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Issue 493 - February 2014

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Chairman’s Column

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February Meeting

This evening we offer a very warm welcome to Geoff Watts, a Southampton tourist guide, also a member of the Friends of Southampton Old Cemetery.

Tonight Geoff will speak about the “Titanic”, the tragedy and the effect the loss had on the people of Southampton.

March 6th Meeting

Stuart Fisher, editor of the Canoeist Magazine, with “Elusive Canals & Navigations” the waterways you cannot reach easily from the main system by narrowboat.

Please note that the venue for this meeting has changed to:



SO16 7NN.

From our usual venue, follow the A27 towards North Baddesley and Romsey. Ignore the left turn into Chilworth Manor and the Southampton Science Park. About 350 yards further on, turn left into a road with signs saying Chilworth Old Village. Very shortly you should see St Denys’ Church on your left. Parking should be possible in Fowler’s Walk on your left or in the immediate vicinity. Please do not block the narrow lane.

April 3rd Meeting

This is another joint meeting with IWA Guildford & Reading Branch. Peter Boyce will be talking about “The Restoration of Wooden Narrow Boats” to include the work currently being carried out on James Loader, Clent and an update on” Lucy”. Friends and visitors are most welcome, as they are at all of our meetings.

Our New Year Lunch

It was so good to enjoy again the excellent food and the opportunity to relax and chat to members about their other interests and activities.

Thank you to Paul Herbert for taking the photographs.

Alan Rose

Table 1 Table 2 Table 3 Table 4

Storms damage Dudbridge canal locks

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A £300,000 scheme to connect the two stretches of water by restoring the locks at Dudbridge on the Stroudwater Navigation has been washed away after the recent storms caused the canal to flood resulting in damage to the lower lock.

As a result of the canal overflowing on New Year’s Day during the bad weather the newly laid towpath surface has been worn away leading to the collapse of three metres of the lock wall.

According to Stroud District Council’s canal partnership manager Dave Marshall a metal grille, which was placed at the entrance to the culvert at the top lock for safety reasons, became blocked with floating debris as a result of the storm.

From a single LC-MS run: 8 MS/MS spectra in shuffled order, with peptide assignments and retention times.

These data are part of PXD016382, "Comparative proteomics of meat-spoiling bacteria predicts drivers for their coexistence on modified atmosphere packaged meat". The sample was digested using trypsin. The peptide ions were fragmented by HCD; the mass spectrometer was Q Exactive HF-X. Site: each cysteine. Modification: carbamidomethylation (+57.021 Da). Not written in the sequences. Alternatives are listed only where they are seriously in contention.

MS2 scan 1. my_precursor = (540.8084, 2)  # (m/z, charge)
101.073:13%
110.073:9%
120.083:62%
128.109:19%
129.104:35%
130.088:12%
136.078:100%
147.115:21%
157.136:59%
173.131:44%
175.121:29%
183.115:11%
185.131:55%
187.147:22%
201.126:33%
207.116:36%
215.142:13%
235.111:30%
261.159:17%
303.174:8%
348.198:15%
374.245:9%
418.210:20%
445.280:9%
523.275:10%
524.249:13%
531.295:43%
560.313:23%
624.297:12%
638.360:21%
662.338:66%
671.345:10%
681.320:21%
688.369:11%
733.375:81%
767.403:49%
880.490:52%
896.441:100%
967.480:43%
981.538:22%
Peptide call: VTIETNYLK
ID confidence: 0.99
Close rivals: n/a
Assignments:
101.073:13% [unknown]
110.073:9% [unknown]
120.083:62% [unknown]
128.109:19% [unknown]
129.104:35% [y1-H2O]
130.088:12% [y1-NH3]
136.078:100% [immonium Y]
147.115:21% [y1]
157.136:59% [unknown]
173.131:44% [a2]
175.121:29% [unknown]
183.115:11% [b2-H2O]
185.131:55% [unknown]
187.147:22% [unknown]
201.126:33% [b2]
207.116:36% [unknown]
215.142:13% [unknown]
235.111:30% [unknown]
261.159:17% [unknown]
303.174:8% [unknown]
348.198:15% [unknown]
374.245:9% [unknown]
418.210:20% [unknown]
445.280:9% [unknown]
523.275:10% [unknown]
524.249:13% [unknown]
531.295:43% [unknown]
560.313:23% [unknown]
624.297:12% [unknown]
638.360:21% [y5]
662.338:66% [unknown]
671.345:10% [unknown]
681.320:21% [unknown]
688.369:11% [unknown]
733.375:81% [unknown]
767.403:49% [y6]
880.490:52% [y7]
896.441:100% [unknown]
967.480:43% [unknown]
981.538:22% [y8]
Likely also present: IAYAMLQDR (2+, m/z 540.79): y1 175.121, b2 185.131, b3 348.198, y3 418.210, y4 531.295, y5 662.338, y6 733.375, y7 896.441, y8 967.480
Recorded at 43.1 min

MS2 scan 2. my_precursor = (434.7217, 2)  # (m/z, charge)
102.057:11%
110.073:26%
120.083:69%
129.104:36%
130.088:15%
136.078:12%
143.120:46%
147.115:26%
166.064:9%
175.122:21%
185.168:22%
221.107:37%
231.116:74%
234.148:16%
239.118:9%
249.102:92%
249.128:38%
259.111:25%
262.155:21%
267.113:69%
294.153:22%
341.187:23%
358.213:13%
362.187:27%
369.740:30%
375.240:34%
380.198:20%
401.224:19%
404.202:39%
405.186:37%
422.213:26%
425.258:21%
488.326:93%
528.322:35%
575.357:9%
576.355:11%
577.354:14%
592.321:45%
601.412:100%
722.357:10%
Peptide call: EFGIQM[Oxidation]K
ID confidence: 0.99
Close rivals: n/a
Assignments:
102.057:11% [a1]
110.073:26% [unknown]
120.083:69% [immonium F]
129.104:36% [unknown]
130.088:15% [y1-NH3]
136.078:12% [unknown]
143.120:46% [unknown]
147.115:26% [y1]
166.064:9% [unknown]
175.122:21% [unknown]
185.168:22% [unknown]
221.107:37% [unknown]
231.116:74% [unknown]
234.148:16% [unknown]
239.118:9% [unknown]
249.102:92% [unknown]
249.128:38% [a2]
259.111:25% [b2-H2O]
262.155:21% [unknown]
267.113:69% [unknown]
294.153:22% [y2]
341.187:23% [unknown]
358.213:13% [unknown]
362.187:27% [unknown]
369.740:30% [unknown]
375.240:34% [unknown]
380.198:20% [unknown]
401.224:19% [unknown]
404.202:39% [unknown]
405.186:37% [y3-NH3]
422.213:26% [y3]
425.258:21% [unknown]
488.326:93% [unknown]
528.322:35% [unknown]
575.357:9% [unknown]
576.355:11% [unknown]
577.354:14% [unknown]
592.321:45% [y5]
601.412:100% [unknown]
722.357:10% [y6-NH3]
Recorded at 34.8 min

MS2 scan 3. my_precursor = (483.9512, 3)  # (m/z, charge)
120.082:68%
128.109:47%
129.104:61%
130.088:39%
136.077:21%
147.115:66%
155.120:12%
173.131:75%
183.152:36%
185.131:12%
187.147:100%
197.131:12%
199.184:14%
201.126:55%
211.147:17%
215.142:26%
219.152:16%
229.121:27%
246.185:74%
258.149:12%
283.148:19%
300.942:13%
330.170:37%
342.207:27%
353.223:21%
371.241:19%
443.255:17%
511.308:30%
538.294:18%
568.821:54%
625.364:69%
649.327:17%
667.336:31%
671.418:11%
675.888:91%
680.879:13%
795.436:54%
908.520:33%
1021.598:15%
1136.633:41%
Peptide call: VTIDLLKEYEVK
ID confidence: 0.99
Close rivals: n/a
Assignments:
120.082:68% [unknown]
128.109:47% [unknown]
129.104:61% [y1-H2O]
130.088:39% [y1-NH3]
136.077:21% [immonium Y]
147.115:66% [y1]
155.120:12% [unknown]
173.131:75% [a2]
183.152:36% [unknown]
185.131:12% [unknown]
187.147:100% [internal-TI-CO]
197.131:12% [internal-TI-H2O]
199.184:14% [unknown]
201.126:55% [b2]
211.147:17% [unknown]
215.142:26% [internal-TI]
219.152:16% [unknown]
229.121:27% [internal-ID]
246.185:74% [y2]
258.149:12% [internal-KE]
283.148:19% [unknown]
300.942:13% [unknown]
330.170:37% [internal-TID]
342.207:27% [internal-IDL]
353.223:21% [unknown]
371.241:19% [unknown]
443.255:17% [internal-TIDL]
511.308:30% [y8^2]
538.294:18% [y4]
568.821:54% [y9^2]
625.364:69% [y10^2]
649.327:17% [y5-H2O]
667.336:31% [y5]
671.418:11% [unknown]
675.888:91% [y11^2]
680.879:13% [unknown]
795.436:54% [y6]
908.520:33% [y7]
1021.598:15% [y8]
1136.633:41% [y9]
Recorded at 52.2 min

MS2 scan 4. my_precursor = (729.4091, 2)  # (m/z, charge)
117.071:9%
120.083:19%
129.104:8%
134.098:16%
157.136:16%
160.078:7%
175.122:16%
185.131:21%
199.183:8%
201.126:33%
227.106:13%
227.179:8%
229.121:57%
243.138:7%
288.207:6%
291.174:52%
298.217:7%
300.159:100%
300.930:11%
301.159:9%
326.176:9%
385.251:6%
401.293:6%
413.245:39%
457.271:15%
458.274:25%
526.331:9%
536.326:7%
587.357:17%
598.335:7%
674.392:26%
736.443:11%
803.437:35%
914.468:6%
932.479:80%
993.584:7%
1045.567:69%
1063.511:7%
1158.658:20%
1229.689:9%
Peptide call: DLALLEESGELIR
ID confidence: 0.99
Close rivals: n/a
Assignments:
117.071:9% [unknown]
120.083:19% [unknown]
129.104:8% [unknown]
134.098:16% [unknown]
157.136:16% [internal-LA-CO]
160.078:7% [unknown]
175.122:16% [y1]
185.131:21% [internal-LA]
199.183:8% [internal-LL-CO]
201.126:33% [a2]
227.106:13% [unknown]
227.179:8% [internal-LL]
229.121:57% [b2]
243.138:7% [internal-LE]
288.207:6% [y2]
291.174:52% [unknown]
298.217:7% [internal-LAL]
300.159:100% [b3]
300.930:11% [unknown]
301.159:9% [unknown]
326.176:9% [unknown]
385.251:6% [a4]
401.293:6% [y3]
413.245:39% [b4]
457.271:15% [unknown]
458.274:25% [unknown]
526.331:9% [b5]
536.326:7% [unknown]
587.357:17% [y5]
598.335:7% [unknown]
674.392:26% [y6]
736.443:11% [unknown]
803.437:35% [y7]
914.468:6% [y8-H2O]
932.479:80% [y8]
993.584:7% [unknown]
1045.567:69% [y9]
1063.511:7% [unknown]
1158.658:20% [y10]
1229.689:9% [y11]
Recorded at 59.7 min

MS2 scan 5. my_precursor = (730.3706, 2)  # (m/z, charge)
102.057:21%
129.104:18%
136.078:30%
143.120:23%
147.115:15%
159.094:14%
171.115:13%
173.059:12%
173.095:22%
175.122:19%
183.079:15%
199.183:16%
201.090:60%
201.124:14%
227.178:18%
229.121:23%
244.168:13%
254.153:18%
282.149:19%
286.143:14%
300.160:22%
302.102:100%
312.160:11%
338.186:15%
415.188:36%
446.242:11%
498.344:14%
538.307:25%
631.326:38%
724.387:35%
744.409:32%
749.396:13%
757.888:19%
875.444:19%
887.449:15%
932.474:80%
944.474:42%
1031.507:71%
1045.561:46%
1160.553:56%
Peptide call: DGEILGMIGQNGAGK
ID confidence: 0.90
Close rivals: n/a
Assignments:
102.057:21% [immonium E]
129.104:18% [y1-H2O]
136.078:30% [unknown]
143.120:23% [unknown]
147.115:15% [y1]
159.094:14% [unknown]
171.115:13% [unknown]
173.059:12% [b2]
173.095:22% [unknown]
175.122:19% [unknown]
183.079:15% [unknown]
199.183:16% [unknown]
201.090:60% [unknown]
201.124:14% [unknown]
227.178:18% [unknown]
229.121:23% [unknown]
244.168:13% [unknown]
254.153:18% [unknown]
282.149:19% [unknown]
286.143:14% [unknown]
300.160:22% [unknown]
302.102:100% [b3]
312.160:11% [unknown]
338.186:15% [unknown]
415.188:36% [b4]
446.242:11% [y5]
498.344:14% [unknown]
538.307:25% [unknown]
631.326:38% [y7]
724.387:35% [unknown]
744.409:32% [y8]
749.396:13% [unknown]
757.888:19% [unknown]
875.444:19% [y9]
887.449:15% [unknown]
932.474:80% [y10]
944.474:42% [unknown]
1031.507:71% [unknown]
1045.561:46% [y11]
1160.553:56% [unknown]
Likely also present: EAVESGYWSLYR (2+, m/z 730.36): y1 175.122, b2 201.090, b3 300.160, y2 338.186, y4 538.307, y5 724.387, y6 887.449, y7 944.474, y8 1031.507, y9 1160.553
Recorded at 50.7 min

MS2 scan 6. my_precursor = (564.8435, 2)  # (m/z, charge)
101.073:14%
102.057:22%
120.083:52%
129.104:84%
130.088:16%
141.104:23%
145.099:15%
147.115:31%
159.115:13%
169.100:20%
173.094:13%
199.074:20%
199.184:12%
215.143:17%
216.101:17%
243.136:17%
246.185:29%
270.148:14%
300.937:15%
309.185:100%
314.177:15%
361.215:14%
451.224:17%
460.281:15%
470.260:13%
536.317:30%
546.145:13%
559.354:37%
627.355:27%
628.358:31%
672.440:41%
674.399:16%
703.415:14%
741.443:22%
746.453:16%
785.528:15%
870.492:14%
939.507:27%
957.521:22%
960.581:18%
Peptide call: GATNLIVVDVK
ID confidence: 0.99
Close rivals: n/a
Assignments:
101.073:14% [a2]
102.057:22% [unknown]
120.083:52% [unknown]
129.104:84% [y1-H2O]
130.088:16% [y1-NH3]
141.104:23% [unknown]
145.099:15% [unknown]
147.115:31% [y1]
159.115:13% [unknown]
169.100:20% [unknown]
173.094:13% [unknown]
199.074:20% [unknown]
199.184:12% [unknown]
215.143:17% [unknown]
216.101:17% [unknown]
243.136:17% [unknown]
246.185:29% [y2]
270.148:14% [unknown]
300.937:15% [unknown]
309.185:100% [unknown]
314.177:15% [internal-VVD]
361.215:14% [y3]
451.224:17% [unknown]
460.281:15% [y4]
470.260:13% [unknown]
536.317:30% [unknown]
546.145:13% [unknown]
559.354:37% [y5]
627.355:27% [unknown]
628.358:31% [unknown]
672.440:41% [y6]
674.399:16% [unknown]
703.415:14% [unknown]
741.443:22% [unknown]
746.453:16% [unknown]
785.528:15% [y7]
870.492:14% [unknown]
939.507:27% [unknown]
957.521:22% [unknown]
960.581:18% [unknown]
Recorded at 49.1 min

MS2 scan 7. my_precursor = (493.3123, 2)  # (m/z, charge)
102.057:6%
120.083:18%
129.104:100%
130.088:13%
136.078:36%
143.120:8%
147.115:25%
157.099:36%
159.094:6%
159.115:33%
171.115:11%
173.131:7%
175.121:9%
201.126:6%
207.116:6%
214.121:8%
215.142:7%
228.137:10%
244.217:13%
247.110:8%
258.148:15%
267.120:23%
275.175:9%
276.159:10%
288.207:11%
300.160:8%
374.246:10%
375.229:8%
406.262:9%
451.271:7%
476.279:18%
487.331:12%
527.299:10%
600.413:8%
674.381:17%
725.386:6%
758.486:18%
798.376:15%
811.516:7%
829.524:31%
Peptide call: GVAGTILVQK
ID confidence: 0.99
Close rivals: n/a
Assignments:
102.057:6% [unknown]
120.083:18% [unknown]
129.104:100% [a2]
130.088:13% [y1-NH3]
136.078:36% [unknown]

“This debris creates a dam that prevents the excess water passing around the locks in the bywash and instead causes the water to back up and flow over the top of the canal edge and into the channel between the locks and out onto the towpath,” said Mr Marshall.

Plans are already in place to redesign the system so that debris is deflected away from the safety grille however in the short term the top and bottom lock gates of the lower lock will be left open at times of expected heavy flow. 6 January 2014

Work on rebuilding the collapse here is well under way, delayed by - you've guessed it - high water levels. Short term solutions are to leave both offside lock gates open when high flows are expected and arrange for the concreting of the towpath alongside the lock. The thinking hats are on to come up with a longer term and permanent solution.

Cotswold Canals Trust ENews 2014-01

January Meeting

Photographic Evening and Competition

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Thank You to David Doulton for running the Show with the use of his digital projector. Twenty one members attended.

Gordon Osborn opened the evening with a view of Ben Nevis from the Caledonian Canal. A short video was shown of the working of the Falkirk Wheel. Views along the Forth & Clyde & the Peak Forest Canal. How about mooring your boat to a shopping trolley!

Eric & Sue Lewis had a busy Summer supporting the Boaters Christian Fellowship, in Droitwich and Stourport. “Come aboard” signs encouraged people for a short boat trip on Remus with tea and a chat. Various pictures of their trip included Beech House the old headquarters of the Shropshire Union Canal Co sited at the entrance into the Ellesmere Branch.

Alan Rose showed pictures of the Anderton Lift, Bulls Bridge, NB Ara which Gill Herbert hired for a school trip a few years ago. He continued with the derelict Stroud Lock and Sapperton Tunnel.

Malcolm & Janet Gunningham showed the low bridge under M5 at Droitwich where they went in 2012. Around Cookley Tunnel they say the shops are good. We also saw a view of Farmers Bridge.

In May 2013 they visited Tixall and Norbury Junction, going on to Hurlstone Bottom Lock where they met up with Jon & Val on NB September Pearl, who we knew from Devizes.

David Doulton kicked off after the break showing a selection of Venice sights. He and Janet had enjoyed a three day break there in November.

David Townley-Jones contributed shots of Henley Regatta (there were boats everywhere!), the restored Thames steamer Alaska originally built in 1883, various trip boats, etc. - all messing about on the river.

Brian Evans showed slides of Wyvern Shipping Co at Leighton Buzzard. Then we saw the old iron aqueduct at Cosgrove. He then moved on to the more unusual “Samphire Hoe” at Dover, a nature reserve made up from the spoil out of the Channel Tunnel. Also there is a plaque to remember the people who died building the Tunnel. Brian finished of with a sunset overlooking Bosham Harbour.

Photographic Competition

An excellent selection of pictures were submitted this year consisting of:

A Mystery Boat; A Bridge ‘ole; Submarine on the Thames!;

MoorlandView; Droitwich Basin; A Thrush in Winter

and the winner:

Wardle Lock

Wardle Lock, Middlewich by Eric Lewis.

Well done Eric.

Thank you all for your support, what a good way to start the year.

Angela Rose

“Susan” and Six